Chronic pruritus (CP) is, according to the International Forum for the Study of Itch (IFSI), defined as an itching sensation lasting over 6 weeks (1). This distressing symptom is associated with a variety of dermatological conditions and non-dermatological diseases, such as chronic renal insufficiency or liver diseases (2–5). Pruritus, described as the urge to scratch the skin to obtain relief, can have a high level of impact on quality of life (1, 6–8). New therapies are needed, since current treatments do not control pruritus in all patients and are often accompanied by side-effects (9–11). Collecting information on different aspects and attributes of pruritus is important for feedback on treatment efficiency and comparability of the assessed aspects across different studies. The problem of assessing CP in daily routine and clinical trials is that pruritus is a subjective multidimensional symptom, the presentation of which varies from patient to patient. Finding a suitable, objective method of measurement is therefore challenging (12) and thus patient-reported outcomes (PRO) currently constitute the standard tools for assessment of pruritus. Validated and reliable PRO measurement tools evaluating CP in patients are required in order to collect and process information about CP both individually and collectively, especially in clinical trials. Not only for the assessment of chronic distress, but also for a more active involvement of patients in shared decision-making about treatment of their CP, simple and reliable tools measuring progress and outcome are required (13). However, although pruritus is prevalent in 17% of the adult population (assessed in a large cohort of the working age population in Germany) (7), to date there are only a few validated standard measurement tools for the evaluation of pruritus. Unidimensional scales, such as the visual analogue scale (VAS), numerical rating scale (NRS) or verbal rating scale (VRS), have been validated in several languages (14, 15) and thus provide a method to obtain data to establish baselines for pruritus and accompanying symptoms in clinical trials (14). They show good reproducibility, are easily understood by the general population and have good psychometric properties (16). However, the qualities of sensory symptoms (pruritus, burning, stinging) assessed, recall periods and reference points (worst/mean pruritus) of the intensity scales used in different trials and in routine care vary largely and not all scales currently in use are validated. The aim of this study was to close the gap of pending validations and evaluate a set of tools that can be used in clinical practice and trial. Here, we validated, for the first time, a VRS for stinging and burning sub-qualities in patients with CP. In addition, one of the scales validated is the Dynamic Pruritus Score (DPS), a novel instrument that assesses the patients’ global impression of change in pruritus (17). In this study, we broke down the information collected by the DPS into single questions in order to collect the same information in a simpler fashion. Our newly developed PRURITOOLS covers a comprehensive set of VRS, VAS, NRS, and carefully selected questions on improvement of symptoms (based on the DPS) in patients with CP. With PRURITOOLS, a 2-page hand-out consisting of 12 validated items, we aimed to assemble suitable tools for the assessment of CP, which serve for selection of instruments in routine care or endpoints in clinical trials.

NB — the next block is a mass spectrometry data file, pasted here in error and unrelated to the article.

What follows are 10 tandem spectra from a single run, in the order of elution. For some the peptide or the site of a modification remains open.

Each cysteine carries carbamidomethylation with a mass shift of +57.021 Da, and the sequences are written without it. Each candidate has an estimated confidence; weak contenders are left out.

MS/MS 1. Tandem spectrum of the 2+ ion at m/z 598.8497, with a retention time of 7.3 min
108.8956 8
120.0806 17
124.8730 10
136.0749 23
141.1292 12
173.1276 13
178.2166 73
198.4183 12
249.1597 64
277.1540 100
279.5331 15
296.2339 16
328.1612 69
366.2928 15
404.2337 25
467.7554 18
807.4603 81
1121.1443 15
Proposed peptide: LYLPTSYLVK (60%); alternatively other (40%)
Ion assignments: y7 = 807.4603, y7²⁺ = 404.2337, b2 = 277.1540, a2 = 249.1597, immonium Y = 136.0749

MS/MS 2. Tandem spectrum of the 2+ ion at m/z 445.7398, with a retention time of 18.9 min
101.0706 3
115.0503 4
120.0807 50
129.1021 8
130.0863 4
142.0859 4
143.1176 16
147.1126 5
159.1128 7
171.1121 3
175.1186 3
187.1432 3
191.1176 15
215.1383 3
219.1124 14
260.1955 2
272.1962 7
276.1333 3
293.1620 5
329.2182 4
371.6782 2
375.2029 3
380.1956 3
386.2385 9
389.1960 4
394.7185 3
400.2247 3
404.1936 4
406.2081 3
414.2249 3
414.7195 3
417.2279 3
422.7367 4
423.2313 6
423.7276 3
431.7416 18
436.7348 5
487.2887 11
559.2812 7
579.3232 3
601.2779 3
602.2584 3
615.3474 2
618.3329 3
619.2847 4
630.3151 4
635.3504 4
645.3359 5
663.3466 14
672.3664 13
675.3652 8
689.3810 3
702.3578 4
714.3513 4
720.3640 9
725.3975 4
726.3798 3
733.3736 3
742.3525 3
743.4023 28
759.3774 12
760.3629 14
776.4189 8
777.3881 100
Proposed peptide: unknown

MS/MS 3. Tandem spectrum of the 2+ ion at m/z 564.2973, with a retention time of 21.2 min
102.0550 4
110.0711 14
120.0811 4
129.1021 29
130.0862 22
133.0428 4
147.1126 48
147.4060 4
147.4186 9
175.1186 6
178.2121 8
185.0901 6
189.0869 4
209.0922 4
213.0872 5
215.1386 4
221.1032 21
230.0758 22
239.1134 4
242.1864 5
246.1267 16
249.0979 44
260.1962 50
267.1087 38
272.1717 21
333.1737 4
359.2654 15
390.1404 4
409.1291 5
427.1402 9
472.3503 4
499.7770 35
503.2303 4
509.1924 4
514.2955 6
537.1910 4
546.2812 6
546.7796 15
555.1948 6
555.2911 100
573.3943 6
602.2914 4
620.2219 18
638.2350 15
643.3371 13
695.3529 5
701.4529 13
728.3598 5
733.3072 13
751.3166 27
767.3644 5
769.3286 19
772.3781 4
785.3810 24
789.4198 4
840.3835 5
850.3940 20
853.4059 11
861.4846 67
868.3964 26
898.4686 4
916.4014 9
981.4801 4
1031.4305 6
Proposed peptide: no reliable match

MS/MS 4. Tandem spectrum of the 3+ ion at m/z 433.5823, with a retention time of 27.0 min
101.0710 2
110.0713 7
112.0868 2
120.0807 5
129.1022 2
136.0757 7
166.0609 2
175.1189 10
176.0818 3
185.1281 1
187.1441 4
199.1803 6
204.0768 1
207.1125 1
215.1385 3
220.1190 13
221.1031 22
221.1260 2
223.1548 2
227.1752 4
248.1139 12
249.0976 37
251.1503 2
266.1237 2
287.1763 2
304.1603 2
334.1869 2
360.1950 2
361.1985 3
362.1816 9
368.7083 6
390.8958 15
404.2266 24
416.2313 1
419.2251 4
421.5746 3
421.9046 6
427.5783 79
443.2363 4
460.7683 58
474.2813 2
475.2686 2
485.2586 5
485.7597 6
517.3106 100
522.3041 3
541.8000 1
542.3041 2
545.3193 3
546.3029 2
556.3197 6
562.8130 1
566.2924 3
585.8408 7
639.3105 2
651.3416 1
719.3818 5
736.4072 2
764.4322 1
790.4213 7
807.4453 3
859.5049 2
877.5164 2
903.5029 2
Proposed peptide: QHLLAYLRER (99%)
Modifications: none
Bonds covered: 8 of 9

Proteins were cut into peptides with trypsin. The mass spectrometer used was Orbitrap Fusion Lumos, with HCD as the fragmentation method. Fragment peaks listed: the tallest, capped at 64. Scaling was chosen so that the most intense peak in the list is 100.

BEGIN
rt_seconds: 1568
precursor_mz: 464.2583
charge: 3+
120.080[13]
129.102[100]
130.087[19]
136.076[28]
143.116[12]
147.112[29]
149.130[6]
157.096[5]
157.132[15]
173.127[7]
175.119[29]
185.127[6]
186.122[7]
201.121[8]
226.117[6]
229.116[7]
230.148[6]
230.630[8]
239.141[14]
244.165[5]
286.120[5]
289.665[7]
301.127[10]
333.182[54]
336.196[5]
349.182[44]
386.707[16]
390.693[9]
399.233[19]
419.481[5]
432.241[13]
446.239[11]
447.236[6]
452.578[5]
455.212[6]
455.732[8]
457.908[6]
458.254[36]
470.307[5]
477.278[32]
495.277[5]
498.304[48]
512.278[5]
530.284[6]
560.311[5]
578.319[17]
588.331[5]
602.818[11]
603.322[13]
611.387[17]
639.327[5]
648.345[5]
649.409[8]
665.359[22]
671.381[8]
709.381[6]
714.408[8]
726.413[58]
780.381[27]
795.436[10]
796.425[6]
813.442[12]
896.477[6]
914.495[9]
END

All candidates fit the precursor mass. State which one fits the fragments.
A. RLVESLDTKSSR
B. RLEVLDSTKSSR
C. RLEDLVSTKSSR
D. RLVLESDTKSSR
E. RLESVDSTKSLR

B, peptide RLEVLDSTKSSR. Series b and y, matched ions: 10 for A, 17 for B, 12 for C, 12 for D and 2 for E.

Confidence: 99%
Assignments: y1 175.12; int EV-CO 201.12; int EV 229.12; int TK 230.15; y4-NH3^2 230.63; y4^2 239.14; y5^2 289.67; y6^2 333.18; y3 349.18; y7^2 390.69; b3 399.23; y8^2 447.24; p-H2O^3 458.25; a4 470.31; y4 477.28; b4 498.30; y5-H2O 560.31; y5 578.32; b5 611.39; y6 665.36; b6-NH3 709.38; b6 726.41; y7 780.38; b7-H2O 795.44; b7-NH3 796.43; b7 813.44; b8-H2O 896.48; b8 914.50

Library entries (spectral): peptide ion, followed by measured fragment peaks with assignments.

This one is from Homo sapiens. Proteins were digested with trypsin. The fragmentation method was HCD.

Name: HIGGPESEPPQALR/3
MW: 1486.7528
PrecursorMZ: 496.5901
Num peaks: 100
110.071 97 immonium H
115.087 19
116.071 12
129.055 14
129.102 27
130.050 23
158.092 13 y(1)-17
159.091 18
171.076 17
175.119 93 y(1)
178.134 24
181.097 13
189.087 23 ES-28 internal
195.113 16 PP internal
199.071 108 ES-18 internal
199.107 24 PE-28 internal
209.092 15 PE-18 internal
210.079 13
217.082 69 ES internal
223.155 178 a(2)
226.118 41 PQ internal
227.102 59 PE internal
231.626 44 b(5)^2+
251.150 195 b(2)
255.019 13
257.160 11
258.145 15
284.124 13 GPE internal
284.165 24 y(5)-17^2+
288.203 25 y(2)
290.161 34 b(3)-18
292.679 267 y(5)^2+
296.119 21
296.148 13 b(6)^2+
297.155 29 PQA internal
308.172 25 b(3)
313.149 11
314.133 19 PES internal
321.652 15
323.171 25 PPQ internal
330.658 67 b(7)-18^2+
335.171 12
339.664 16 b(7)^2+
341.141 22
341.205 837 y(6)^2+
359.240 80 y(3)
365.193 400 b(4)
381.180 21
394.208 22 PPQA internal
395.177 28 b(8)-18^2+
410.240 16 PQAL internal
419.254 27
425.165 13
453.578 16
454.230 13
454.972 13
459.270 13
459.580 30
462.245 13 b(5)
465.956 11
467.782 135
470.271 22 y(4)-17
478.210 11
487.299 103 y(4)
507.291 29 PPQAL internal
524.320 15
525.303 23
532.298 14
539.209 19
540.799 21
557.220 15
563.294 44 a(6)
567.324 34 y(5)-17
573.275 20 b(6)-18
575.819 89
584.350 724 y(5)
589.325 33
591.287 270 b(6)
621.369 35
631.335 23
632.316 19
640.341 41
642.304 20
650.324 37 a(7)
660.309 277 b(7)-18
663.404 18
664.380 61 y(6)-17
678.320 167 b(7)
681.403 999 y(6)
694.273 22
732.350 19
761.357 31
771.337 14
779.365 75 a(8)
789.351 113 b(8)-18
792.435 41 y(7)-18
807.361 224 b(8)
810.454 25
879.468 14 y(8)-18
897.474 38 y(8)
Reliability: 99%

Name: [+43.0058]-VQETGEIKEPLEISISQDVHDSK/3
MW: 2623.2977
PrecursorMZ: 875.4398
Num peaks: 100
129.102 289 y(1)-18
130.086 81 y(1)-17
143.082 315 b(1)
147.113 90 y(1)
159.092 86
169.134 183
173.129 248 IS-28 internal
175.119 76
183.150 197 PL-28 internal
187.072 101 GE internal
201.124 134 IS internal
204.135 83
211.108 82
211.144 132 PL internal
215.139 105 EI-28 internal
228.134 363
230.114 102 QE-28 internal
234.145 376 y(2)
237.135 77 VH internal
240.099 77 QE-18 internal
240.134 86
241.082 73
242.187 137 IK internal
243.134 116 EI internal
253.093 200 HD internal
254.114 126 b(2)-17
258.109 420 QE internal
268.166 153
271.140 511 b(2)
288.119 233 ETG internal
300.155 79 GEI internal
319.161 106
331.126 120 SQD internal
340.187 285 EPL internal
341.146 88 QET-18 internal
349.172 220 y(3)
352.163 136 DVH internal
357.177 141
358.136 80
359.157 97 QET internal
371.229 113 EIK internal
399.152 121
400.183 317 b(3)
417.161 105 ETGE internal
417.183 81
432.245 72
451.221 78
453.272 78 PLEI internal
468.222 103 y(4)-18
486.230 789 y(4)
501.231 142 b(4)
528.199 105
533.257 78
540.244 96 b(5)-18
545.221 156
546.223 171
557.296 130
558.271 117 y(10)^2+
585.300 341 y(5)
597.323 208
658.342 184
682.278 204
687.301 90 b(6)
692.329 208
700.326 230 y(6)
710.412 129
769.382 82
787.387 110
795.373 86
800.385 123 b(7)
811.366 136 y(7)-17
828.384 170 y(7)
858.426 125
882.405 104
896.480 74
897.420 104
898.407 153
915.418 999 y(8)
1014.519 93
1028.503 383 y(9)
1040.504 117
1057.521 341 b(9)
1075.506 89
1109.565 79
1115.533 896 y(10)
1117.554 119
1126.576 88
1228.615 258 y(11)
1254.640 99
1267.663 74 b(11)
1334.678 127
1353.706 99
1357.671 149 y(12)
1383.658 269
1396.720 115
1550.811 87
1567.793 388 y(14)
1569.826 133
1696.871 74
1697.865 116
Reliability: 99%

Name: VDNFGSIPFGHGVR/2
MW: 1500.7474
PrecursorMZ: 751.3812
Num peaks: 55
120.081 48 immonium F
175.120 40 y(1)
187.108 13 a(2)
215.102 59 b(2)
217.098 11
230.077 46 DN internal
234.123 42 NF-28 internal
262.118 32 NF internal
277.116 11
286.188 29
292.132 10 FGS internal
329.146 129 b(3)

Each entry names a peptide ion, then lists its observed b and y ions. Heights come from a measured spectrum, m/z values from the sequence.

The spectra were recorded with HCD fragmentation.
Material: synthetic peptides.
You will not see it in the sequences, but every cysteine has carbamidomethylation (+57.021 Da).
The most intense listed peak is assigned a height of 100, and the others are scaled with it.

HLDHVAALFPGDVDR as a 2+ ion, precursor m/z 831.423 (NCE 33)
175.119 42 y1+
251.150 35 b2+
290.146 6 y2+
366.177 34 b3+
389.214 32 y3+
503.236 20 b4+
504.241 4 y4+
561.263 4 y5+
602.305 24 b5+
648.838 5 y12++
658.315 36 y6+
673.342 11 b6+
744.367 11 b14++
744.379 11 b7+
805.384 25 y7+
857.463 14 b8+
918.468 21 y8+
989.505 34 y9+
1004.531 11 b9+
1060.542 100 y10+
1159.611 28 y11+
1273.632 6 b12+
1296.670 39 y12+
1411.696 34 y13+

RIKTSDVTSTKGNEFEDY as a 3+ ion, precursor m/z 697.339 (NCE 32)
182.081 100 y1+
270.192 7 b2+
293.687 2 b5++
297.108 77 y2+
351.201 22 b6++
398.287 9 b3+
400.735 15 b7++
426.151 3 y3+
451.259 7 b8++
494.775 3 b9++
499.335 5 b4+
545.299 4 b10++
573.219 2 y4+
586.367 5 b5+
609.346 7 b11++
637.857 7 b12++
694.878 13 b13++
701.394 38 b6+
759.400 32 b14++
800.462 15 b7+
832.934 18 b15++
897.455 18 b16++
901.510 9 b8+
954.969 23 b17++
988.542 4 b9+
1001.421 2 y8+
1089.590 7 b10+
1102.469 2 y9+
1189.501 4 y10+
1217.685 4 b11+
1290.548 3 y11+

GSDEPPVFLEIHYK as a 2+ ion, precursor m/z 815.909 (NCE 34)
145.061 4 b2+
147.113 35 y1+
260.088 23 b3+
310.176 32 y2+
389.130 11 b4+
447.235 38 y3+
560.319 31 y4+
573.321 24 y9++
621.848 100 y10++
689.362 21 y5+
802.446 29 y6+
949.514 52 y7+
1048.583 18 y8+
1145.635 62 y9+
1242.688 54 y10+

PRURITOOLS (Table I) was developed based on already validated instruments (e.g. VRS, VAS) with modification of the recall periods (current pruritus, past 24 h), categorical qualities (pruritus, burning, stinging assessed on the VRS) and reference points (mean and worst pruritus). The original Dynamic Pruritus Score (DPS) was subdivided into Questions 9 (DPS I), 10 (DPS II), 11 (DPS III) and 12 (DPS temporal).